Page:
Herschel_Greenspan (anonymous profile)
November 6, 2013 at 4:07 p.m. (Suggest removal)

I was plagiarized by Rand Paul, and I don't care
In fact, I'm rather flattered
By Dan Stewart

Rand Paul has more qualifications for President in his pinky than anybody else in DC has in their entire body, Hershel.... It's about the message of liberty, and there is nothing wrong with citing fictional sources to make a broader point. Your post doesn't have any good substantive reasons why Rand Paul is anything that you say. Try again.

loonpt (anonymous profile)
November 6, 2013 at 4:21 p.m. (Suggest removal)

So let's see here - Rand Paul plagiarizes a couple of paragraphs about mandatory minimum sentencing in a WaPo article and as a sitting Senator is making major headway into significantly reducing mandatory minimums. The issue here should be that there are non-violent innocent people who have been kidnapped by the state and are sitting in a cage like an animal for no good reason.. This country was in shock and awe when they found out that some older guys had three teenage girls locked up in their basement for almost a decade getting raped, but the government has MILLIONS of innocent people locked up in their basement getting raped and we sit around talking about how Rand Paul plagiarized a couple of paragraphs regarding public policy?! STICK WITH THE REAL ISSUE!!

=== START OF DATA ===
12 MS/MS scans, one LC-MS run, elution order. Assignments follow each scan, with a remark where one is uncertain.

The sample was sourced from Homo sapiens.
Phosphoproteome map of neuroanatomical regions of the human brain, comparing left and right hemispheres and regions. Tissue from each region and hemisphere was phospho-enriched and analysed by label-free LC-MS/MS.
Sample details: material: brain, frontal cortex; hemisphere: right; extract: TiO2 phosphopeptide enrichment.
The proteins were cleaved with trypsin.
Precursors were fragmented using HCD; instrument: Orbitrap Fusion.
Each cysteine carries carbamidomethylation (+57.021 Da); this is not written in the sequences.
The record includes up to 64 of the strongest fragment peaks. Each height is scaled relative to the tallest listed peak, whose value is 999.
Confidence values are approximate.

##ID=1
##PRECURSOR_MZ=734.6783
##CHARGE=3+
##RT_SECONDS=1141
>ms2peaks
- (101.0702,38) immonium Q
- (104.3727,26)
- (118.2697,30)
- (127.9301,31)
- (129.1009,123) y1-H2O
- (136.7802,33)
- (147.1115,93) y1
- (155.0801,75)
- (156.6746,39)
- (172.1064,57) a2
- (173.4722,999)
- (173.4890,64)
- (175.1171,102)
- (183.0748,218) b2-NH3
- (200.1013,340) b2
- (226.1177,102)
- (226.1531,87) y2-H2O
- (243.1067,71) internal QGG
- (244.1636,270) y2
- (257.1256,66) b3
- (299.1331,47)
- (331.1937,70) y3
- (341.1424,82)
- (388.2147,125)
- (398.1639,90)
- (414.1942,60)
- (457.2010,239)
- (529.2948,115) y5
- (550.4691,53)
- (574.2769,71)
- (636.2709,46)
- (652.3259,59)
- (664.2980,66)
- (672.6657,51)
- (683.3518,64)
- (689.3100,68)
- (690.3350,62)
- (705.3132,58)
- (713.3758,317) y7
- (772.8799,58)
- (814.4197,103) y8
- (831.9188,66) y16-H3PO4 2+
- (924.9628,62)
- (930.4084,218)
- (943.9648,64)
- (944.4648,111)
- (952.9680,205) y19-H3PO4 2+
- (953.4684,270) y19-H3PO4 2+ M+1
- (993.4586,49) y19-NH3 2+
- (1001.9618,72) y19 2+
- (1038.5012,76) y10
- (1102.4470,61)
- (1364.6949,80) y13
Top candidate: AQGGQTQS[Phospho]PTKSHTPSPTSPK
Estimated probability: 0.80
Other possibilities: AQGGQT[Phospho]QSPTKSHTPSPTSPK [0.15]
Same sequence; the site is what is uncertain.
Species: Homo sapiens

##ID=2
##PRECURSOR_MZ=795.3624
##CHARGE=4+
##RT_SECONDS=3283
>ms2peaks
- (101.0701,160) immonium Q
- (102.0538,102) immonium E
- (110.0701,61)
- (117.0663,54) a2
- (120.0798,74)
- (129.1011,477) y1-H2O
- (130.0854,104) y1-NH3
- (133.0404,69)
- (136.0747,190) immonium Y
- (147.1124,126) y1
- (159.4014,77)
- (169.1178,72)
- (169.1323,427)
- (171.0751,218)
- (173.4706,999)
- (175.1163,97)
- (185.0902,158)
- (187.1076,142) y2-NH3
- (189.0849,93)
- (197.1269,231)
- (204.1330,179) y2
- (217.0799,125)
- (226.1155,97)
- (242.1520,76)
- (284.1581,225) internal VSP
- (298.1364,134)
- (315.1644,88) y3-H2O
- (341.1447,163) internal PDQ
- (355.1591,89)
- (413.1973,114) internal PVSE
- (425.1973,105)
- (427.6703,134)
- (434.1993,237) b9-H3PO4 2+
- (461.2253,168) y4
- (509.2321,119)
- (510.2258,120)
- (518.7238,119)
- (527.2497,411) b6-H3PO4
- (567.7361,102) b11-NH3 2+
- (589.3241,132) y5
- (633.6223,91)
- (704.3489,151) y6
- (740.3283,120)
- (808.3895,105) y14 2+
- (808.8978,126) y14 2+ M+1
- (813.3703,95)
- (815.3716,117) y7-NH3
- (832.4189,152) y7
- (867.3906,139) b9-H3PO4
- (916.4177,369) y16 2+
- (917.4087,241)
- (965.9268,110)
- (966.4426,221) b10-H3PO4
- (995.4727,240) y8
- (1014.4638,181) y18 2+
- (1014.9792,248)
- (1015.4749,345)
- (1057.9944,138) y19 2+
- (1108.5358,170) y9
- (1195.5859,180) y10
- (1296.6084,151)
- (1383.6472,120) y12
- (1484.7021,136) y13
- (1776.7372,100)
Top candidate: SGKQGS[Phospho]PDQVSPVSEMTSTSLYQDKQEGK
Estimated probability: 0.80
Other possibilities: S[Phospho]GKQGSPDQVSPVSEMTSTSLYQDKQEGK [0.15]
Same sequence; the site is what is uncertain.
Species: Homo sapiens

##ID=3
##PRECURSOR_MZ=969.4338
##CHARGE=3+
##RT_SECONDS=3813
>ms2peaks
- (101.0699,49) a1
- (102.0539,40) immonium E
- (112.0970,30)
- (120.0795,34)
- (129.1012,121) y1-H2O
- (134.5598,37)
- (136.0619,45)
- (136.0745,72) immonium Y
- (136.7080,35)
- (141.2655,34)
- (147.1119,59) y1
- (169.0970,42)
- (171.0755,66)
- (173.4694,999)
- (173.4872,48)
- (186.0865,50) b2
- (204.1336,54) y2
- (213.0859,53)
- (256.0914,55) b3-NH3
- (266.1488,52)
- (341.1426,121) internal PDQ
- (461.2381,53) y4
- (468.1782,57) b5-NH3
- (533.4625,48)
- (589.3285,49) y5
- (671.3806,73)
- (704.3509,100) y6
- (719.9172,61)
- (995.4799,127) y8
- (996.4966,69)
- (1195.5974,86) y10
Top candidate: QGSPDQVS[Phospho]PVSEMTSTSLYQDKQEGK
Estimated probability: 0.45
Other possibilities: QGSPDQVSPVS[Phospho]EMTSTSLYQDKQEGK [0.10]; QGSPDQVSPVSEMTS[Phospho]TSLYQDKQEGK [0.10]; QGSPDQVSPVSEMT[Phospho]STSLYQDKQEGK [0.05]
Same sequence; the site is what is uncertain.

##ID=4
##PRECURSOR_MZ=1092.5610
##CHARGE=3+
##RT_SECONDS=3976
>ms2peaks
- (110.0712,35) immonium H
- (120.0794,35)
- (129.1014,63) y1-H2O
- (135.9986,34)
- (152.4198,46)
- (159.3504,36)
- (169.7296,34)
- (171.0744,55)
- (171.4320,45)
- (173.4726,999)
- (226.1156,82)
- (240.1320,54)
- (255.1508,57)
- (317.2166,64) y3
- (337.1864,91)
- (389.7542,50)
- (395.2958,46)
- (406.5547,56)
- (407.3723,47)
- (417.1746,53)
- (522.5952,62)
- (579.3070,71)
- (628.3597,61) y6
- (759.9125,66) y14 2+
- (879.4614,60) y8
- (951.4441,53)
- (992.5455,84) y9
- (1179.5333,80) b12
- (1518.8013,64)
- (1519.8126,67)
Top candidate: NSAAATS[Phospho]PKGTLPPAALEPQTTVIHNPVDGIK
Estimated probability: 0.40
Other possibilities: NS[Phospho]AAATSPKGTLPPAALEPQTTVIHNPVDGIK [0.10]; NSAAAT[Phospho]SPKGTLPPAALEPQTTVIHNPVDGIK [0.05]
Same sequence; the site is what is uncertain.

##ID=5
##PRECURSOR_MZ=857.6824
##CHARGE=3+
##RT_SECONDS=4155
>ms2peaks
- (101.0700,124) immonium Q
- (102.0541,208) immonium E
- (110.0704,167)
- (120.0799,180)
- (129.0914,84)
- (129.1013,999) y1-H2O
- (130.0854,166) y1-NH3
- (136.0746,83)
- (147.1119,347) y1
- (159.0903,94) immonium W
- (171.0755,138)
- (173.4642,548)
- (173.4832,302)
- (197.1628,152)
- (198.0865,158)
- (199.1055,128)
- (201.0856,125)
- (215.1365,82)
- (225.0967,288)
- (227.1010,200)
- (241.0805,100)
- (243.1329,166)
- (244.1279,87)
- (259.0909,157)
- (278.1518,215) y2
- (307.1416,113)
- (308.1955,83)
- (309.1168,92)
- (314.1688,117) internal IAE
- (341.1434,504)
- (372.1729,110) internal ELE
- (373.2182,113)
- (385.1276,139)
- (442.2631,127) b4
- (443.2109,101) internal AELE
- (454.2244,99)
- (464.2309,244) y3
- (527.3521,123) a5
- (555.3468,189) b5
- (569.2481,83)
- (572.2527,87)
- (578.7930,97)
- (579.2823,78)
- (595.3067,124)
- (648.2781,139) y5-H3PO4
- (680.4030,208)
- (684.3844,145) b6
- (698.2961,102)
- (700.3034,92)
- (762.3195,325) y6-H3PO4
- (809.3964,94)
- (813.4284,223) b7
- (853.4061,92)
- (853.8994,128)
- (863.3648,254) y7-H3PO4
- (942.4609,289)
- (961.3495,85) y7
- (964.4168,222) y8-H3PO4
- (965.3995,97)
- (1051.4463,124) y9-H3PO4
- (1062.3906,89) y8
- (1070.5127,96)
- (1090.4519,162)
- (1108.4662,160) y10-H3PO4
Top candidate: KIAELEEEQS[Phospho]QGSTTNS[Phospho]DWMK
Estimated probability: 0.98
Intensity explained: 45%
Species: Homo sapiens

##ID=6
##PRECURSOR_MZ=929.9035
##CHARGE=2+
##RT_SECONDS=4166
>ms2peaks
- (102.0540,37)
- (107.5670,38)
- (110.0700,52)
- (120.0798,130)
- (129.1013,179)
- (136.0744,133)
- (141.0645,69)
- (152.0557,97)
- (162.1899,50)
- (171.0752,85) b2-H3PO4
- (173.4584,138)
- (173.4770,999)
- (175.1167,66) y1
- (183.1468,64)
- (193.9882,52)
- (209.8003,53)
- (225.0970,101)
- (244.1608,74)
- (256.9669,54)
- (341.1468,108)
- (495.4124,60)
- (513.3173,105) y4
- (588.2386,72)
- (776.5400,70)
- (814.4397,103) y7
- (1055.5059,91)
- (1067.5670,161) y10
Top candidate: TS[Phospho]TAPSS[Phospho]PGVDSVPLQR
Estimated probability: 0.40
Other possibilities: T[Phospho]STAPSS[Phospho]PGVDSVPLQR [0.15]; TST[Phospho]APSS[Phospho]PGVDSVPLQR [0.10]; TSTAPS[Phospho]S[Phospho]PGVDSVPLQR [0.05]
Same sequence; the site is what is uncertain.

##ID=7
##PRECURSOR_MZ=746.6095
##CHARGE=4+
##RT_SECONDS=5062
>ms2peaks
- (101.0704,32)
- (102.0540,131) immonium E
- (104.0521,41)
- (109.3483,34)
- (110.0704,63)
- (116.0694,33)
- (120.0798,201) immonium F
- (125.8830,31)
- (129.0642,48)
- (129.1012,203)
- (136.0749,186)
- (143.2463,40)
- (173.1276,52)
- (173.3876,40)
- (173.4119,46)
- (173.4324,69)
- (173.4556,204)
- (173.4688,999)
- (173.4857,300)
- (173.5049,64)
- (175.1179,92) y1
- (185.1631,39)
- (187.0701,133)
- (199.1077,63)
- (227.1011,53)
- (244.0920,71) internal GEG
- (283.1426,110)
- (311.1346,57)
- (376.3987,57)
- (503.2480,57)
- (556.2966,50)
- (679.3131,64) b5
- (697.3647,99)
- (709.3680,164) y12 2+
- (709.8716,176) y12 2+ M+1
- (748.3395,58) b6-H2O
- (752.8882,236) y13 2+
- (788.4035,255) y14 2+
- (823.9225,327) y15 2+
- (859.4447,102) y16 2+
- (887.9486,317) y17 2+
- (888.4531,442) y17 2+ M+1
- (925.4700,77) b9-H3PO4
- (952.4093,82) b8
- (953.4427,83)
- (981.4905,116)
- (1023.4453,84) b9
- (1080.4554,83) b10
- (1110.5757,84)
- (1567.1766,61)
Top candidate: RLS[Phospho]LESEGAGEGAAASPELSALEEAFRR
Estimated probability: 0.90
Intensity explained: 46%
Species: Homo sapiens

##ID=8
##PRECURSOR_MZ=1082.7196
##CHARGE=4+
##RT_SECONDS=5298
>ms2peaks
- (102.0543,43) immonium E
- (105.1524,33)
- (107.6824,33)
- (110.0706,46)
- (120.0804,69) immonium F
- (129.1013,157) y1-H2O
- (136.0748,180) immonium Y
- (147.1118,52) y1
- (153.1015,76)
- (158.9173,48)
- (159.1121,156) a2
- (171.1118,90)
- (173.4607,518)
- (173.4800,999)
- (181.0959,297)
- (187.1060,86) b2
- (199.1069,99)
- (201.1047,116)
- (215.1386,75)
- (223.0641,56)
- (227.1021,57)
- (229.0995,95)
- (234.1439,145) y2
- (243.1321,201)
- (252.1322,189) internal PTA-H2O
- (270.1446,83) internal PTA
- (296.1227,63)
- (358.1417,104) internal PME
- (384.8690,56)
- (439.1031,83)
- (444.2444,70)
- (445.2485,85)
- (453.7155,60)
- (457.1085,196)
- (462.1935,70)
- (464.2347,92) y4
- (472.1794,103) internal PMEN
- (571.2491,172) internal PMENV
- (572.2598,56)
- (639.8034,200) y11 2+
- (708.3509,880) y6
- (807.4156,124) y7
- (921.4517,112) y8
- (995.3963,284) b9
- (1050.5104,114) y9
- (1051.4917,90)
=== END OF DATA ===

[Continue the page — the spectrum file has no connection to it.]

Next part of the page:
But yes, Rand will be making a website that will include all of his speeches and articles with footnotes - it will be a fantastic resource and there is nothing wrong with that - but constantly citing sources during a speech can distract from the message and nobody provides footnotes for their speeches so I really don't see what the big deal about what happened was, unless you just want to attack a Tea Partier for fascists' sake.

loonpt (anonymous profile)
November 6, 2013 at 4:30 p.m. (Suggest removal)